'I'm glad I signed it': Jeet Heer argues Harper Magazine's free-speech letter advocates for basic, 'anodyne' principles

An open letter denouncing social restrictions on free speech and public debate, signed by more than 150 writers, academics, public intellectuals and other specialists, is sparking ample debate, although not all of it the sort its authors likely hoped for.





Published online by Harper’s magazine





, “A Letter on Justice and Open Debate” was signed by people as famous as author J.K. Rowling, Noam Chomsky, Margaret Atwood and Salman Rushdie, and as unexpected as jazz musician Wynton Marsalis and choreographer Bill T. Jones.





As befits a manifesto, the current wave of protest and social activism is described as “a moment.” The anti-racism movement is “powerful,” demands for police reform are “overdue” and calls for wider inclusion across society is part of a “needed reckoning,” the letter declares.





But there’s a “but.”





“But this needed reckoning has also intensified a new set of moral attitudes and political commitments that tend to weaken our norms of open debate and toleration of differences in favor of ideological conformity.”





The signatories “applaud the first development,” but “raise our voices against the second,”





the letter says within its 532 words





.





“The forces of illiberalism are gaining strength throughout the world and have a powerful ally in Donald Trump, who represents a real threat to democracy. But resistance must not be allowed to harden into its own brand of dogma or coercion — which right-wing demagogues are already exploiting.”





If the letter’s writers were prone to brevity it might have just decried cancel culture and Twitter mobbing, and if they dallied in cliché, it might have said, don’t throw the baby out with the bath water. They aren’t, they don’t and they didn’t.







While Atwood is among those grabbing top billing in headlines around the world, other Canadian signatories include Michael Ignatieff, former Liberal Party of Canada leader; Malcolm Gladwell, a best-selling author, including of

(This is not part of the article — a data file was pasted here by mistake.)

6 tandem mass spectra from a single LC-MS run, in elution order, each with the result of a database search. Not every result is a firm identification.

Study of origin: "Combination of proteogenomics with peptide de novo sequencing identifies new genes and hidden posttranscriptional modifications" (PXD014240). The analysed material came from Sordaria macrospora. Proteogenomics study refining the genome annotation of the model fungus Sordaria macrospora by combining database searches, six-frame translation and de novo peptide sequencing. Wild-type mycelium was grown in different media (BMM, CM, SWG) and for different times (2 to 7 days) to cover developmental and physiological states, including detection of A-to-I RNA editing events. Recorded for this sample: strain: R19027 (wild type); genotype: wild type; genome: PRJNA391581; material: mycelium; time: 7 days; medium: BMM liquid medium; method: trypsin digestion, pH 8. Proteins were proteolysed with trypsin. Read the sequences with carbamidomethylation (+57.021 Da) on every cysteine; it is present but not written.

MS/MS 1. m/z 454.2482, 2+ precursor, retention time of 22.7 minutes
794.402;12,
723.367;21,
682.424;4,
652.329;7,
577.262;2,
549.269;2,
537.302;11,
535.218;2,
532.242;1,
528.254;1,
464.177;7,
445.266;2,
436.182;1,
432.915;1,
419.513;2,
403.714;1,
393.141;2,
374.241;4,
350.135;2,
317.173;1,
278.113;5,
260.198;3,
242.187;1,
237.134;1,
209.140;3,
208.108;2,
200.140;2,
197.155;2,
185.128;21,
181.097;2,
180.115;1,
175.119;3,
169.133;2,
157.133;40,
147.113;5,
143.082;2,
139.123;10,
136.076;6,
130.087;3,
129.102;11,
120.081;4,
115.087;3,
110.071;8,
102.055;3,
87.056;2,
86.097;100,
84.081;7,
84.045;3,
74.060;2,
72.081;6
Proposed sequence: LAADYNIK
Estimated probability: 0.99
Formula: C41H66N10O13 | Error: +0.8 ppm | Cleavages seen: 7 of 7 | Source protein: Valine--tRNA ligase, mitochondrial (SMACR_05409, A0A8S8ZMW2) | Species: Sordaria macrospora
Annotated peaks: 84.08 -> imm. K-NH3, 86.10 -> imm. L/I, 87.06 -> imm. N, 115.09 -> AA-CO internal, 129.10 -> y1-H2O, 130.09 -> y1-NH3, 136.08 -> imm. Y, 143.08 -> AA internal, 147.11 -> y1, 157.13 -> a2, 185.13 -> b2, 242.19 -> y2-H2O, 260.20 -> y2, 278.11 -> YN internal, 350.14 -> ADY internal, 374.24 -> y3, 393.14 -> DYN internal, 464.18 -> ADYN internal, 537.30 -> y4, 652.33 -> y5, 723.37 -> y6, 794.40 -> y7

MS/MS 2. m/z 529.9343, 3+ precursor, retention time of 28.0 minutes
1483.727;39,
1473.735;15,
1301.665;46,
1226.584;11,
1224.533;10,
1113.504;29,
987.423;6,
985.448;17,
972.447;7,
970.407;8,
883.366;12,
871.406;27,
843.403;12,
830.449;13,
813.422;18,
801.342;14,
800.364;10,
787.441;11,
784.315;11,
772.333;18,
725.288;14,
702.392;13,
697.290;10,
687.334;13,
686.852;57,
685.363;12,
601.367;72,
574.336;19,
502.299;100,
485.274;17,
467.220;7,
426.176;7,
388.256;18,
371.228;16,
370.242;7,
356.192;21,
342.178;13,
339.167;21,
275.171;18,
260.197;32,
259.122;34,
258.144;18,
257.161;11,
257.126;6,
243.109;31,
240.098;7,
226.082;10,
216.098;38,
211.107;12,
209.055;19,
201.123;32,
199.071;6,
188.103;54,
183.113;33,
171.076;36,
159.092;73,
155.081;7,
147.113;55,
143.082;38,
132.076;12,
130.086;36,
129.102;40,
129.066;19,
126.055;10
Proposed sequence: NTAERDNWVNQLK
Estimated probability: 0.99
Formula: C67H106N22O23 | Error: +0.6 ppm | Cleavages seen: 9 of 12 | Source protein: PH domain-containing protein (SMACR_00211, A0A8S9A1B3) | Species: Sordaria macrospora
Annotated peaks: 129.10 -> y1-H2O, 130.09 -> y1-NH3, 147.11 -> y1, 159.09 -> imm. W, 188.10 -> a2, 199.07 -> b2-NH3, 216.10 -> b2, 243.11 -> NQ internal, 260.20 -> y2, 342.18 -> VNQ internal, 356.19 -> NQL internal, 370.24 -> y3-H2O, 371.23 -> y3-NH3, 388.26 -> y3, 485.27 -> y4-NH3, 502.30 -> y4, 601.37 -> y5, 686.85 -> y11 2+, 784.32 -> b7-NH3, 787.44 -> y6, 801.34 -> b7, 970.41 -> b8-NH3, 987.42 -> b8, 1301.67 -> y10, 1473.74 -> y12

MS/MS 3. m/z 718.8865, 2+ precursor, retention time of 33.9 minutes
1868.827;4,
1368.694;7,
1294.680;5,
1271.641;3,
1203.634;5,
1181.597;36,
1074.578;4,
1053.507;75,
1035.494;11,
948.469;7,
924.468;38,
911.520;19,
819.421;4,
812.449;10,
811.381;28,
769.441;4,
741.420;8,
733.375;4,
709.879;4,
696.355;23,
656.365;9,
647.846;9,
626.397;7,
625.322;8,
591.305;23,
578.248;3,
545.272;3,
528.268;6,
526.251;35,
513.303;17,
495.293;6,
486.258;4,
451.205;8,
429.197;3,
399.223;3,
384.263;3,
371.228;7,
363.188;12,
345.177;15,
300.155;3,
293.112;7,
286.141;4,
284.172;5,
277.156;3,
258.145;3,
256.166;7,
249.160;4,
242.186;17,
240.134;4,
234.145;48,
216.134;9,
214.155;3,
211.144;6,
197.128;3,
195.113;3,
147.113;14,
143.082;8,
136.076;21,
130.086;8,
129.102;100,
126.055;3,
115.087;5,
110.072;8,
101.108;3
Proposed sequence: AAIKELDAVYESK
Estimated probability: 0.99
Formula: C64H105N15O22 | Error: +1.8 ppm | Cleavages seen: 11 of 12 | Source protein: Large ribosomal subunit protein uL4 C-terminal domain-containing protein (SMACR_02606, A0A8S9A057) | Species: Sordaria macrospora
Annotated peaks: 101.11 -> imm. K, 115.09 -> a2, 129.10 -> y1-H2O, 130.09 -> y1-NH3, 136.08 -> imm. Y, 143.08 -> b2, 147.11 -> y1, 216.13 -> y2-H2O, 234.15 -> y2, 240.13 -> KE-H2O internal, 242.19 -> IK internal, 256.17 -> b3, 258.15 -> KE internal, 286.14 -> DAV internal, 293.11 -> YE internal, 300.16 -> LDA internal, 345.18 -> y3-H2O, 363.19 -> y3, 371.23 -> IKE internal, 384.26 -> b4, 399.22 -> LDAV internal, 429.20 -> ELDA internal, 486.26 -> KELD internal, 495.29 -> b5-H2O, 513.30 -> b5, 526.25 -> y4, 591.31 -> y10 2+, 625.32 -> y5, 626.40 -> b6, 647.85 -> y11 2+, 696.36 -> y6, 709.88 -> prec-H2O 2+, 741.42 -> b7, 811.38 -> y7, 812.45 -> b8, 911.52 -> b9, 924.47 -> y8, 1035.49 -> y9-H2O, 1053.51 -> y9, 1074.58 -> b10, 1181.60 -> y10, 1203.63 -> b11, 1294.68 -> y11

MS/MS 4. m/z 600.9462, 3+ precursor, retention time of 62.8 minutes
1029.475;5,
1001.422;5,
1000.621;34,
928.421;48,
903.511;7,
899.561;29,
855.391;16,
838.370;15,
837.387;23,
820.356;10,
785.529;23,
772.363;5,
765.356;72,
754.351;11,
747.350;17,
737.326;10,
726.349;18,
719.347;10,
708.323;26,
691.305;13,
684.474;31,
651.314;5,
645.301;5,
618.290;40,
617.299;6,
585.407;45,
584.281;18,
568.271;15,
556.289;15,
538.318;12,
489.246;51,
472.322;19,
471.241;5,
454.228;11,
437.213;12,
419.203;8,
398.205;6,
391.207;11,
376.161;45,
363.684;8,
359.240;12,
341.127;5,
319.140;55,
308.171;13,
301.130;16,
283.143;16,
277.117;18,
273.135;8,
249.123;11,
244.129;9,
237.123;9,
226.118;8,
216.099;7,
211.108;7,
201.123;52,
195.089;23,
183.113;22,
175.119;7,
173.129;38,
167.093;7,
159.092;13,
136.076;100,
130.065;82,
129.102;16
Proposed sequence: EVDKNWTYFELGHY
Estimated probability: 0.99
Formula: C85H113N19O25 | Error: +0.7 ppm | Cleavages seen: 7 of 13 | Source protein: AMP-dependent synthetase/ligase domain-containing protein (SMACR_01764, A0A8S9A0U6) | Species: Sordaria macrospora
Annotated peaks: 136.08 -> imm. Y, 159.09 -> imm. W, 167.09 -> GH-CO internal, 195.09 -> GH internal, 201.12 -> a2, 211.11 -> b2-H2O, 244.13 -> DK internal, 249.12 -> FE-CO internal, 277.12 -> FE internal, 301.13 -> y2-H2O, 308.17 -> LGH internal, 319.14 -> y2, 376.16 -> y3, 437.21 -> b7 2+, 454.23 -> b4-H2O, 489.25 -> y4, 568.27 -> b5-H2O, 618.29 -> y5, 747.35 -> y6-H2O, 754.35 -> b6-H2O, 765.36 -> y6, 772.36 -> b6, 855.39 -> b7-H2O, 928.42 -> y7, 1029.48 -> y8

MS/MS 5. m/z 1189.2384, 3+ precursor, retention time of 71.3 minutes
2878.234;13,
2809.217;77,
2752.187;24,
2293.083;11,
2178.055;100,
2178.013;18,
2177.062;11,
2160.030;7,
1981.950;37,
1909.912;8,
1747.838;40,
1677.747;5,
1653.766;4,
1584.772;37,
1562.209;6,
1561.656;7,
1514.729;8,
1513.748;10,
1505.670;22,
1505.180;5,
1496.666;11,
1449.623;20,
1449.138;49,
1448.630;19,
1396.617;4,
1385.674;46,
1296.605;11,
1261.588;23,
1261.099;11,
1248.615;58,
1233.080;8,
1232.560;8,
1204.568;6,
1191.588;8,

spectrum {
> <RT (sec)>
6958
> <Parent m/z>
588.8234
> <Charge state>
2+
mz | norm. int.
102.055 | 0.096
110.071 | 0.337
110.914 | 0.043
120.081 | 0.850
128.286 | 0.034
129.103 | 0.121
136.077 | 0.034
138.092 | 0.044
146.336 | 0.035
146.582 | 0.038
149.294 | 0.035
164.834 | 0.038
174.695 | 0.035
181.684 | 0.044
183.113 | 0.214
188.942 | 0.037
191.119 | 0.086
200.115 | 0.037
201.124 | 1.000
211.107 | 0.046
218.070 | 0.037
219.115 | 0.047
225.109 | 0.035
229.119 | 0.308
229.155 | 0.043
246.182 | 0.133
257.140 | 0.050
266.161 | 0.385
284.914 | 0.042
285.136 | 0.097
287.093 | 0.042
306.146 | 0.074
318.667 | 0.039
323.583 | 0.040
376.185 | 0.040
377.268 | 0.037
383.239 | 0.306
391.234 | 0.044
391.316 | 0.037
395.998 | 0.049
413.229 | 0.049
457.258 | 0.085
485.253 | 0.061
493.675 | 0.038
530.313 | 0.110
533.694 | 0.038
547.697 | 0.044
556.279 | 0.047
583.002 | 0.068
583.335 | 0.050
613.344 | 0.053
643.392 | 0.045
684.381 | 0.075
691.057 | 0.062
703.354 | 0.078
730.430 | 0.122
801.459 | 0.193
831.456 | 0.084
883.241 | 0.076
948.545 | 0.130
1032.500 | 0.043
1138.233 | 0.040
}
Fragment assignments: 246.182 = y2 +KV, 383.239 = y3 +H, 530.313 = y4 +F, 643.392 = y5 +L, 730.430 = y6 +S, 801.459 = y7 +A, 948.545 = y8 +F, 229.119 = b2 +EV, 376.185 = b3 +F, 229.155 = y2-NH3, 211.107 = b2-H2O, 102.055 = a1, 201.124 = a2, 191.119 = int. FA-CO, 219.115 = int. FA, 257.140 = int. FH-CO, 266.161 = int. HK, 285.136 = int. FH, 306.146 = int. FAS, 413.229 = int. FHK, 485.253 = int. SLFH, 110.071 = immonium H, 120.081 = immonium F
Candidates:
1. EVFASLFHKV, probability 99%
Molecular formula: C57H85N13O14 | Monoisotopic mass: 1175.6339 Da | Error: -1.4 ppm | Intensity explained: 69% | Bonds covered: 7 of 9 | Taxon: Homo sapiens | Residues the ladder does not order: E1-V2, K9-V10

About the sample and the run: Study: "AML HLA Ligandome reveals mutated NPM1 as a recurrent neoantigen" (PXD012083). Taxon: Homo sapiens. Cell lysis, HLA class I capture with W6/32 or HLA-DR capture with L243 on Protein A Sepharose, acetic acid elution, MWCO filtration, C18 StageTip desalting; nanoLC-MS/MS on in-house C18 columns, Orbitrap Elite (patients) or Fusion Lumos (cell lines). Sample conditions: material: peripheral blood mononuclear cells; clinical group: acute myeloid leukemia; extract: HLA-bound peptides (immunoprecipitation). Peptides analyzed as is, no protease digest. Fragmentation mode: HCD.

The Tipping Point





; David Frum, a political commentator and former speechwriter for President George W. Bush; and Jeet Heer, a national affairs correspondent for





The Nation





.





The letter was announced on Twitter. That ensured its message sparked a familiar, messy pattern of discourse.





There first came a blast of tweets from those who signed it, touting their reasons for supporting it.





Then came a backlash of criticism — it is elitist; the people complaining of silenced voices have large platforms; some people who signed it have said hurtful things and deserve censor; some are hypocrites; and some are so powerful they can never be canceled no matter what they might say.





Then followed a few supposed supporters who backtracked, or said they were wrongly listed as signing it. Historian Kerri Greenidge said she never agreed to be listed as a supporter; author Jennifer Finney Boylan said she regretted appearing alongside others named.





Coincident with the criticism came a wave of mockery, such as people revealing unflattering proclivities about signatories, and making fun of some as has-beens or unknowns.





And finally, a blast of tweets from people who said they had been asked to sign the letter but declined to, because of one reason or another.